Recommendations for paclitaxel-coated balloons and paclitaxel-eluting stents in the treatment of peripheral arterial disease

A scientific article has raised concerns about paclitaxel-coated balloons and paclitaxel-eluting stents used in the treatment of peripheral arterial disease (PAD). In response, the Federal Agency for Medicines and Health Products (FAMHP) hereby makes its recommendations.

The article by Katsanos et al. focuses on patients with intermittent claudication (those with a narrowing or a blockage in the artery which takes blood to their leg) who have been treated with paclitaxel-coated balloons (DCBs) and paclitaxel-eluting stents (DESs). The meta-analysis shows a statistically significant increase in general mortality from 2 to 5 years after treatment.

Global concern

No causal relationship between paclitaxel DCBs and DESs in the treatment of PAV and increased mortality has been established yet. Nevertheless, the article has raised great concern worldwide about clinical practice and clinical trials using paclitaxel DCBs and DESs in patients for whom paclitaxel DCBs or DESs are not absolutely necessary. This concern was also voiced in recent discussions at the panel meeting organised by the US Food and Drug Administration (FDA).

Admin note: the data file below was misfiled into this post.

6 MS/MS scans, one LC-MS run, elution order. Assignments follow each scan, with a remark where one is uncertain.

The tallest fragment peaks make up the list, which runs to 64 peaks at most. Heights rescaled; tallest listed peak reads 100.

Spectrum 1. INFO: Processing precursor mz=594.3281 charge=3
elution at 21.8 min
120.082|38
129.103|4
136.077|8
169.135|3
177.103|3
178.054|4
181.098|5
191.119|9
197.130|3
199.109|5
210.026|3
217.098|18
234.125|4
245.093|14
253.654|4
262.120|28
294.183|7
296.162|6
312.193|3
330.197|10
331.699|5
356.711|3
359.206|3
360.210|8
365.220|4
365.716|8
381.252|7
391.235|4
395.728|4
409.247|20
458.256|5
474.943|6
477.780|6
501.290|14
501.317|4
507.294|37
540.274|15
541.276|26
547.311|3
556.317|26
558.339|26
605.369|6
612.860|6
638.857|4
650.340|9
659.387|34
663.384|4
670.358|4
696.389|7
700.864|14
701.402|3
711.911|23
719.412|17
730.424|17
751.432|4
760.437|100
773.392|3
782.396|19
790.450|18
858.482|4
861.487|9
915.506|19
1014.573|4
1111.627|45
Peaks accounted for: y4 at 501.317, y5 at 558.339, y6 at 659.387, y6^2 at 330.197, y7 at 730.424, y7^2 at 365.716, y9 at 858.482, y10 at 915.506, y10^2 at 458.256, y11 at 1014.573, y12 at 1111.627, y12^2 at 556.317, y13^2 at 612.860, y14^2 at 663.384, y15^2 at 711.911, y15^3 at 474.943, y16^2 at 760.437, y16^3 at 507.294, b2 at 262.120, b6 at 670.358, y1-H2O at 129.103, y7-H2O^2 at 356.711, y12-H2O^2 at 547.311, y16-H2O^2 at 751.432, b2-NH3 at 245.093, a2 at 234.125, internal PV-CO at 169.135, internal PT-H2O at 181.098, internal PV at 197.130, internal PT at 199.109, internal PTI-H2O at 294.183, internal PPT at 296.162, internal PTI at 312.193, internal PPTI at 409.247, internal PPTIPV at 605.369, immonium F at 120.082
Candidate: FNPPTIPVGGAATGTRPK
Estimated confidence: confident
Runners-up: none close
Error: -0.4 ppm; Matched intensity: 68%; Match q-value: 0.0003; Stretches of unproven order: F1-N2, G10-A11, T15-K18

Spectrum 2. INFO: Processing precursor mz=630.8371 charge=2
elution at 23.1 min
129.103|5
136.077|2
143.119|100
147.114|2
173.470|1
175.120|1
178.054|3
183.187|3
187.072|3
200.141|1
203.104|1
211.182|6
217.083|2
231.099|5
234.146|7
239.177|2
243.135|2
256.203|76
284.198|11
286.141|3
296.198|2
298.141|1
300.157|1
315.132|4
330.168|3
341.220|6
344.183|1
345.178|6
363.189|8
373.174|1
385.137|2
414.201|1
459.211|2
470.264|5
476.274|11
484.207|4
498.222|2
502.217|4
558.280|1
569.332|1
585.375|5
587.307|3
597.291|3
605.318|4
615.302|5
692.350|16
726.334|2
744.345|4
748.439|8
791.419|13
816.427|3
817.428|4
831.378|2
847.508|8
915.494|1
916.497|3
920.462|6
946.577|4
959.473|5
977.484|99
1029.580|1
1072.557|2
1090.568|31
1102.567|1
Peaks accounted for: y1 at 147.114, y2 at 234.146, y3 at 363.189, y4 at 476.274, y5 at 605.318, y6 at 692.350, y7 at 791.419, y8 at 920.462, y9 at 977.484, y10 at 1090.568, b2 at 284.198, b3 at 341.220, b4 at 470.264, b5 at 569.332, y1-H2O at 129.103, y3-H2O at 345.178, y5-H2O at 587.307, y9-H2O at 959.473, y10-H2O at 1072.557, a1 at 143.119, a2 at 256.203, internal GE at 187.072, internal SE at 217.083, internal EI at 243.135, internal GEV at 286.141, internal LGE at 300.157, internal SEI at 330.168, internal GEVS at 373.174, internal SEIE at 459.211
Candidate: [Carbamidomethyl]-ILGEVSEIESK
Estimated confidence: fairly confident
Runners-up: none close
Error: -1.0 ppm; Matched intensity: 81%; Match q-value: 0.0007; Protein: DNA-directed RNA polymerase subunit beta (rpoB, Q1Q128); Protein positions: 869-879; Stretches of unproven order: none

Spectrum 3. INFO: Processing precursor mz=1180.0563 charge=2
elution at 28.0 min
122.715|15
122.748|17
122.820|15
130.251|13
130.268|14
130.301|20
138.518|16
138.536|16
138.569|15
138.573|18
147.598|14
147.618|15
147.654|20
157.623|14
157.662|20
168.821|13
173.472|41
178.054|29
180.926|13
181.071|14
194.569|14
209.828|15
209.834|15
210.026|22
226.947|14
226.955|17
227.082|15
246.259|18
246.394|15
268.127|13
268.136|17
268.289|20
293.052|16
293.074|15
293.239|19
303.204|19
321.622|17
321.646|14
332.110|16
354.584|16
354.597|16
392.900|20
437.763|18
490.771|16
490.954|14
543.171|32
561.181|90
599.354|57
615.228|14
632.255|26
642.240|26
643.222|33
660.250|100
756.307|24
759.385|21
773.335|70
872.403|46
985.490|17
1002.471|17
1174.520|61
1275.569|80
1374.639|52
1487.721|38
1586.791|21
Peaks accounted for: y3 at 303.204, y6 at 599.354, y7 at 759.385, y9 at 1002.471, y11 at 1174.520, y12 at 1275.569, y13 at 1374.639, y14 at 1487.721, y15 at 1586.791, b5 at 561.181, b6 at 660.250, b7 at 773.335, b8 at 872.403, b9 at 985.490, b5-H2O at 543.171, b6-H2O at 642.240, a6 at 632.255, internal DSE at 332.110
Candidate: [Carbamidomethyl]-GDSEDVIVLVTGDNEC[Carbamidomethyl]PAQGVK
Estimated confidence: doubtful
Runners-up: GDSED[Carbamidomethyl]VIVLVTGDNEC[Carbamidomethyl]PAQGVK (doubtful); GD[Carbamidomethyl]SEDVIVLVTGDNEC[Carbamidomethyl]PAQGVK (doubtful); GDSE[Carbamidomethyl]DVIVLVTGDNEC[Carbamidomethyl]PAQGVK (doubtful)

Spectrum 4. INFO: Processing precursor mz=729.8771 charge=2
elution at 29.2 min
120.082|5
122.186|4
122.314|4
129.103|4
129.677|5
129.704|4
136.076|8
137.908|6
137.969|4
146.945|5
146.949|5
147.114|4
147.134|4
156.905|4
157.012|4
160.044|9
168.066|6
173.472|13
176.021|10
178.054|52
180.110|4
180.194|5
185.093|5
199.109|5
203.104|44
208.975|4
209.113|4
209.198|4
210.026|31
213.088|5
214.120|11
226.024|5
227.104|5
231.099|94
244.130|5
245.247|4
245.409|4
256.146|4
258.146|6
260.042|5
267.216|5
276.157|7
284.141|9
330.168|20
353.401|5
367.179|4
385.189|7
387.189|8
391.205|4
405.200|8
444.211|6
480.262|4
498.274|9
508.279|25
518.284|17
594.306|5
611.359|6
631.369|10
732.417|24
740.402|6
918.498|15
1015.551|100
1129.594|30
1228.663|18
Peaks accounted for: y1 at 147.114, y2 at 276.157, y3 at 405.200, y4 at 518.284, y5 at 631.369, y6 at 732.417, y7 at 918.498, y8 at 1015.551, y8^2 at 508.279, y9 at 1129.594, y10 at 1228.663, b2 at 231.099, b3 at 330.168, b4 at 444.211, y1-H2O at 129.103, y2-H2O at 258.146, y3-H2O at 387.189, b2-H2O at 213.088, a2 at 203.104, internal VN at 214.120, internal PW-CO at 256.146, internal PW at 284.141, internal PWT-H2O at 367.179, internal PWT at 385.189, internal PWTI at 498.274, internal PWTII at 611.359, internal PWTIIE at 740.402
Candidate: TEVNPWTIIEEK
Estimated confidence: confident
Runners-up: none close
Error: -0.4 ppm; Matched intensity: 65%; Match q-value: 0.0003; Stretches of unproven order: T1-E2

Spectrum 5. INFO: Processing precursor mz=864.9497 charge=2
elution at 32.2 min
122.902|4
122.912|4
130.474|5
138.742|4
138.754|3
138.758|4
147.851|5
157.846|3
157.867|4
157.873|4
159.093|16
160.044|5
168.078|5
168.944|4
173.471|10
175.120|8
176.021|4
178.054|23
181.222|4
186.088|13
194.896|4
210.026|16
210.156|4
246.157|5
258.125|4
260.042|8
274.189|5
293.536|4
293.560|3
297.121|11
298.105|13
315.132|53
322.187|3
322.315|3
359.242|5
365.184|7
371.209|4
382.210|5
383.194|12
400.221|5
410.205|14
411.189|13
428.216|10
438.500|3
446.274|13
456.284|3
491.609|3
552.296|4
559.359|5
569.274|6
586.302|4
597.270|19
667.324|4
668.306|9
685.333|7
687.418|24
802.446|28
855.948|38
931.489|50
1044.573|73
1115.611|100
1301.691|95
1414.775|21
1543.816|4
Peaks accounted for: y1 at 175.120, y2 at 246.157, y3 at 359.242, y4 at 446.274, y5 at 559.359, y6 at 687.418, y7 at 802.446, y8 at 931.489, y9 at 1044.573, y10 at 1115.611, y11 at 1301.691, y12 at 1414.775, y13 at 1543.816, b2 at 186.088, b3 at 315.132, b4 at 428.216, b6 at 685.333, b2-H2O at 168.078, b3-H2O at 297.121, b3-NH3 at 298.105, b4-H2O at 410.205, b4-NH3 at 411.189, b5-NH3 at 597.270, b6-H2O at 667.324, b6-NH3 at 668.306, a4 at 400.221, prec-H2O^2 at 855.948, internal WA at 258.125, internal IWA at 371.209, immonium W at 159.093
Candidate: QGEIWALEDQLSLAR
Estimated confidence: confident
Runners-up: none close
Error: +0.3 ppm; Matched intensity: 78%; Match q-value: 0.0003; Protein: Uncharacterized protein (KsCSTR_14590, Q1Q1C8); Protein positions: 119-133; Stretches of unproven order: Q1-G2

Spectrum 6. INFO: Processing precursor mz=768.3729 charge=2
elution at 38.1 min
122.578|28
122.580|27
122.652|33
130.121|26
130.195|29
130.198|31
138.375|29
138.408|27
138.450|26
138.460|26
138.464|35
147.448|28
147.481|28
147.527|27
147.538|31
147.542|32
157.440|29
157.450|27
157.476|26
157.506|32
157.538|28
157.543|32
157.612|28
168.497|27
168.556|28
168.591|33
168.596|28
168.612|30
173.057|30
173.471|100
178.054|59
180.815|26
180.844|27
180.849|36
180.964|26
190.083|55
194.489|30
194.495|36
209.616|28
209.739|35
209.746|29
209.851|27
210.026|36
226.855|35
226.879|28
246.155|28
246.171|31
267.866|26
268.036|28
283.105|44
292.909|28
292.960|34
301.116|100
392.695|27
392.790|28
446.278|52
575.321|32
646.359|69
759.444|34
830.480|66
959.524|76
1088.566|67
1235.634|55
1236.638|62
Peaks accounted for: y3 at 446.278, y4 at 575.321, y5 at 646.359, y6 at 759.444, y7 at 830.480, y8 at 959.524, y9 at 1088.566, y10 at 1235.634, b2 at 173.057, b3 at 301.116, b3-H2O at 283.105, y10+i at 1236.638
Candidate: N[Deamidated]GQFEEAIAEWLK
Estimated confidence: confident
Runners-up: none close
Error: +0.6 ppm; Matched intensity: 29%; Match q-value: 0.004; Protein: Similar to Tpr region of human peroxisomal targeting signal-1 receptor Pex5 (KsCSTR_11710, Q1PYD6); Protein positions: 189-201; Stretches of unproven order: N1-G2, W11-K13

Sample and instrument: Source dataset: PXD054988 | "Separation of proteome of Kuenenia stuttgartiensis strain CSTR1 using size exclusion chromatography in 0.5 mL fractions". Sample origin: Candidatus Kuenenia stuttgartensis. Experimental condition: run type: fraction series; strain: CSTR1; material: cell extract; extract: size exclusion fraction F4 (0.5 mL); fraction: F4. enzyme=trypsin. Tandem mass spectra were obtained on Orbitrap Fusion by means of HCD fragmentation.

Recommendations

While further investigation is in progress, the FAMHP takes this safety signal very seriously and makes the following recommendations (FR - NL) to healthcare professionals:

  • Do not use paclitaxel DCBs or DESs as a preferred treatment for intermittent claudication until further notice. Carefully estimate the risks and benefits for each patient.
  • Discuss the risks and benefits of all available treatment options for PAV with patients. Inform patients about the uncertainty of increased mortality.
  • Ensure proper follow-up for patients who have already been treated with a paclitaxel DCB or DES.
  • Report any adverse event involving a paclitaxel DCB or DES to FAMHP using our online adverse event form.

Patients who are worried or have any questions about these aids should talk to their attending physician.

Last updated on
03/07/2019